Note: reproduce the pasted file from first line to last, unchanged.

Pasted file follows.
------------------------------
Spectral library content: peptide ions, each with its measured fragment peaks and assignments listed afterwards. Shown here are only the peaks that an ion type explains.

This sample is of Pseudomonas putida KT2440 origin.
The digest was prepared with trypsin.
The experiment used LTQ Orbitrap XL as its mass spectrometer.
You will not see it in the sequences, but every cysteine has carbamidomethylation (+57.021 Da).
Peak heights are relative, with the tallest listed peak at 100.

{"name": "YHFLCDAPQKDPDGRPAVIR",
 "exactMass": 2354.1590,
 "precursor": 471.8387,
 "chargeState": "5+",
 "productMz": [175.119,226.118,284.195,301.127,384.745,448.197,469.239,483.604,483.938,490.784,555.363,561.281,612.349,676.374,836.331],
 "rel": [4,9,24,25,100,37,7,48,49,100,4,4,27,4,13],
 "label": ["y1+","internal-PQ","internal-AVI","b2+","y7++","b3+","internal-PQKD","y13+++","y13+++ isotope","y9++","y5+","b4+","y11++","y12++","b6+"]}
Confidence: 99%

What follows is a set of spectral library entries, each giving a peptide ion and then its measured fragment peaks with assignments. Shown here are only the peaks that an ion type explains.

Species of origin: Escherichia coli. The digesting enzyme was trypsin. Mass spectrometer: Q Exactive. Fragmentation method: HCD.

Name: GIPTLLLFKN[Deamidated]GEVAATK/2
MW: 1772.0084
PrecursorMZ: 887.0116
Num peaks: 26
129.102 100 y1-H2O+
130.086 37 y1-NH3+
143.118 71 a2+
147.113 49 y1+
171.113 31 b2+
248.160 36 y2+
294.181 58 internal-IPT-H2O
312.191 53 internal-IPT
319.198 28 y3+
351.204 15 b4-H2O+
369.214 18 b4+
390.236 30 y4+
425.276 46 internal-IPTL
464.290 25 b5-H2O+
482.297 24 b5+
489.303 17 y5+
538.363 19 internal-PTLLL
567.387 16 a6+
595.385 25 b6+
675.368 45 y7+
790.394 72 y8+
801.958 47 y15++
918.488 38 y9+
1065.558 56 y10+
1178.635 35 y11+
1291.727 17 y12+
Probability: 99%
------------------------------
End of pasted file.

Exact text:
Spectral library content: peptide ions, each with its measured fragment peaks and assignments listed afterwards. Shown here are only the peaks that an ion type explains.

This sample is of Pseudomonas putida KT2440 origin.
The digest was prepared with trypsin.
The experiment used LTQ Orbitrap XL as its mass spectrometer.
You will not see it in the sequences, but every cysteine has carbamidomethylation (+57.021 Da).
Peak heights are relative, with the tallest listed peak at 100.

{"name": "YHFLCDAPQKDPDGRPAVIR",
 "exactMass": 2354.1590,
 "precursor": 471.8387,
 "chargeState": "5+",
 "productMz": [175.119,226.118,284.195,301.127,384.745,448.197,469.239,483.604,483.938,490.784,555.363,561.281,612.349,676.374,836.331],
 "rel": [4,9,24,25,100,37,7,48,49,100,4,4,27,4,13],
 "label": ["y1+","internal-PQ","internal-AVI","b2+","y7++","b3+","internal-PQKD","y13+++","y13+++ isotope","y9++","y5+","b4+","y11++","y12++","b6+"]}
Confidence: 99%

What follows is a set of spectral library entries, each giving a peptide ion and then its measured fragment peaks with assignments. Shown here are only the peaks that an ion type explains.

Species of origin: Escherichia coli. The digesting enzyme was trypsin. Mass spectrometer: Q Exactive. Fragmentation method: HCD.

Name: GIPTLLLFKN[Deamidated]GEVAATK/2
MW: 1772.0084
PrecursorMZ: 887.0116
Num peaks: 26
129.102 100 y1-H2O+
130.086 37 y1-NH3+
143.118 71 a2+
147.113 49 y1+
171.113 31 b2+
248.160 36 y2+
294.181 58 internal-IPT-H2O
312.191 53 internal-IPT
319.198 28 y3+
351.204 15 b4-H2O+
369.214 18 b4+
390.236 30 y4+
425.276 46 internal-IPTL
464.290 25 b5-H2O+
482.297 24 b5+
489.303 17 y5+
538.363 19 internal-PTLLL
567.387 16 a6+
595.385 25 b6+
675.368 45 y7+
790.394 72 y8+
801.958 47 y15++
918.488 38 y9+
1065.558 56 y10+
1178.635 35 y11+
1291.727 17 y12+
Probability: 99%